Teens With Obesity Risk Heart Attack, Diabetes as Adults

Marlene Busko

July 01, 2021

Teenagers with obesity were more likely than their slimmer peers to have a heart attack, type 2 diabetes, or (self-reported) poor health when they were in their 30s and 40s, a new study says.

Previous studies have reported worse health outcomes in older adults, but this is one of the first to look at risk in younger adults.

The teens with obesity were also more likely than other teens to still have obesity 24 years later, as well as high cholesterol, high blood pressure, kidney disease, heart failure, cancer, asthma, and sleep apnea.

The results are from a large U.S. study that examined how obesity at ages 11 to 18 affects health at ages 33 to 43.

The findings show that "adolescence is an important time period to prevent future diabetes and heart attack," says lead author Jason M. Nagata, MD.

"Parents should encourage teenagers to develop healthy behaviors such as regular physical activity and [eating] balanced meals," says Nagata, an assistant professor of pediatrics in the Division of Adolescent and Young Adult Medicine at the University of California, San Francisco.

"Teenagers should know that being active, joining sports teams, and doing physical activity with friends" is important, he says.

Pediatricians, too, can help guide and support teenagers and their families to develop healthy habits, and doctors should ask young adults about their weight history when they are evaluating them for risk of heart disease.

But Nagata, who also treats adolescents with eating disorders, says that "while I think it's important to adopt healthy behaviors ― like a balanced diet and regular physical activity ― I would discourage any teenagers from trying more extreme or disordered eating behaviors for weight loss."

Disordered eating includes the use of diet pills, laxatives, or weight loss supplements, or inducing vomiting after eating (bulimia).

Other studies have shown that "when you use some of these distorted eating behaviors [including crash diets], people actually tend to gain more weight in the long run," he says.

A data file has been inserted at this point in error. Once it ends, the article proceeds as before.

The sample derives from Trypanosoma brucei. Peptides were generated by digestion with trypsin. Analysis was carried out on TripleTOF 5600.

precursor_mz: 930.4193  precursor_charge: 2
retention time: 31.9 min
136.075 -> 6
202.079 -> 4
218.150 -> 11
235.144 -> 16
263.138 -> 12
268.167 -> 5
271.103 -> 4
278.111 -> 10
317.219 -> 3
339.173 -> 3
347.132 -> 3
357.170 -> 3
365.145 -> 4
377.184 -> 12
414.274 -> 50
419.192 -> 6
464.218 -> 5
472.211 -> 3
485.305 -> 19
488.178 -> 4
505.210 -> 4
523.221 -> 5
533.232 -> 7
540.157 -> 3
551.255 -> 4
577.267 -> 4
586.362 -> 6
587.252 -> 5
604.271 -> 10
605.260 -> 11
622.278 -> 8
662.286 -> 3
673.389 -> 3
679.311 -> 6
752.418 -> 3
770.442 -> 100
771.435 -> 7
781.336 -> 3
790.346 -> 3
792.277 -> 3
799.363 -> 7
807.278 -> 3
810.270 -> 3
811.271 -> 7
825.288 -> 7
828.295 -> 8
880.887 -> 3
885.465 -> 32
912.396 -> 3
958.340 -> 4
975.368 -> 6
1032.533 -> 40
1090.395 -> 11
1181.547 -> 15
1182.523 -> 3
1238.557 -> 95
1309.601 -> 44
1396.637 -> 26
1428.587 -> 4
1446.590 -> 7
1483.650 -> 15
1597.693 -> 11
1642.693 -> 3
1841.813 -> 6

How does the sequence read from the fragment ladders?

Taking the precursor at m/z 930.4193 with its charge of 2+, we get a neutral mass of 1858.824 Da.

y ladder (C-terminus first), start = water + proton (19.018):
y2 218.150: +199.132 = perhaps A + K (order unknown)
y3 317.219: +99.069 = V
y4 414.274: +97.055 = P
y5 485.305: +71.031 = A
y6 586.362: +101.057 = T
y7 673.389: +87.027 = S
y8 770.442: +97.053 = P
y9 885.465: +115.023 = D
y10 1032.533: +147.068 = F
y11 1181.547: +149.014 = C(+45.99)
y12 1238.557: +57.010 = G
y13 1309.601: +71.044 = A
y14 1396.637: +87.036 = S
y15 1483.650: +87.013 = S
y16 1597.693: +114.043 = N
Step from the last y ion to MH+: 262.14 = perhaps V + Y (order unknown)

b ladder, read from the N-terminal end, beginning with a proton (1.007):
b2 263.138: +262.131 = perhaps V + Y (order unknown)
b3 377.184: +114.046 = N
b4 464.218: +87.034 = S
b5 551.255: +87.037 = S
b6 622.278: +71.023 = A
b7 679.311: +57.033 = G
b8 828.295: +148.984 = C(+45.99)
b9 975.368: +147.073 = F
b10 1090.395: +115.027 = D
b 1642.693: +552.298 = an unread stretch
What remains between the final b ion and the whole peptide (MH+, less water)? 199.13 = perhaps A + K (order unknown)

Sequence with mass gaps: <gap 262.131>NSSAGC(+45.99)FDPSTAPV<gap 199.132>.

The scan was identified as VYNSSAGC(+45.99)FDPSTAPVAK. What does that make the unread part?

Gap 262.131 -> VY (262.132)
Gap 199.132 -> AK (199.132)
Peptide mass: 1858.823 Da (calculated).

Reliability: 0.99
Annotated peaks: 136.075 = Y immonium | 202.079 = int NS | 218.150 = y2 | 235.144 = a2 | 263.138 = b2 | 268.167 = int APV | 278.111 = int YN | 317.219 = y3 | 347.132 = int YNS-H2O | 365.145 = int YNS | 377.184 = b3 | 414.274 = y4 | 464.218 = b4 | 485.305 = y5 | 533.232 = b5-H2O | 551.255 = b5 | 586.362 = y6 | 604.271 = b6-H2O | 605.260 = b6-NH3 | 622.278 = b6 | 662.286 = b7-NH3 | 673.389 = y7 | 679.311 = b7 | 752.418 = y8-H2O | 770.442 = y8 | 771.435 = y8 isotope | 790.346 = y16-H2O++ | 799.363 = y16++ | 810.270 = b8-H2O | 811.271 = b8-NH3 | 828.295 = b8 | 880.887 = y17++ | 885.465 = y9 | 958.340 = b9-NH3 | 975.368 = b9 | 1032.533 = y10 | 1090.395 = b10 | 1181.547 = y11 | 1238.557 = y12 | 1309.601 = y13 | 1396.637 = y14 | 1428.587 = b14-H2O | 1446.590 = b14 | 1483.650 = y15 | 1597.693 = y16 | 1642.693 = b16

The study was published online June 21 as a research letter in the Journal of the American College of Cardiology.

Teen Years a Time to Prevent Diabetes, Heart Attack

About 1 in 5 teenagers in the United States have obesity.

That is, they have a body mass index (BMI) score ― a measure of body fat based on height and weight and accounting for age and sex ― that is higher than 95% of other teenagers of the same age, sex, and height.

The researchers tracked 12,300 teenagers who were part of the National Longitudinal Study of Adolescent to Adult Health.

They determined the BMIs of the teens when they were 11 to 18 years old in 1994 and 1995, and then looked at health outcomes when the teens were 33 to 43 years old in 2016 and 2018 (about 24 years later).

About half of the teenagers were female, and about two-thirds were non-Hispanic white. They had a mean BMI of 22.5 kg/m2, which indicates obesity in teenagers but is a normal BMI in adults.

Having obesity as a teenager was linked to greater odds of having high blood pressure, high cholesterol, asthma, cancer, kidney disease, sleep apnea, and premature heart failure, but not stroke ― after adjusting for age, sex, race/ethnicity, education, income, smoking, and alcohol use.

"Compared to a teenager without obesity, a teenager with obesity is 2.73 times more likely to develop diabetes, 2.19 times more likely to have a premature heart attack, and 1.57 times more likely to report poor adult health," Nagata says.

"In general, teenagers who have a higher BMI are more likely in adulthood to have a higher BMI, and that is associated with these risks," he says.

Finding no added risk of stroke in young adults who had obesity as teenagers might be because the rate of stroke is so low in young adults, he says.


American College of Cardiology: "Childhood BMI May Influence Poorer Health Outcomes in Adulthood."

assistant professor of pediatrics in the Division of Adolescent and Young Adult Medicine at the University of California, San Francisco.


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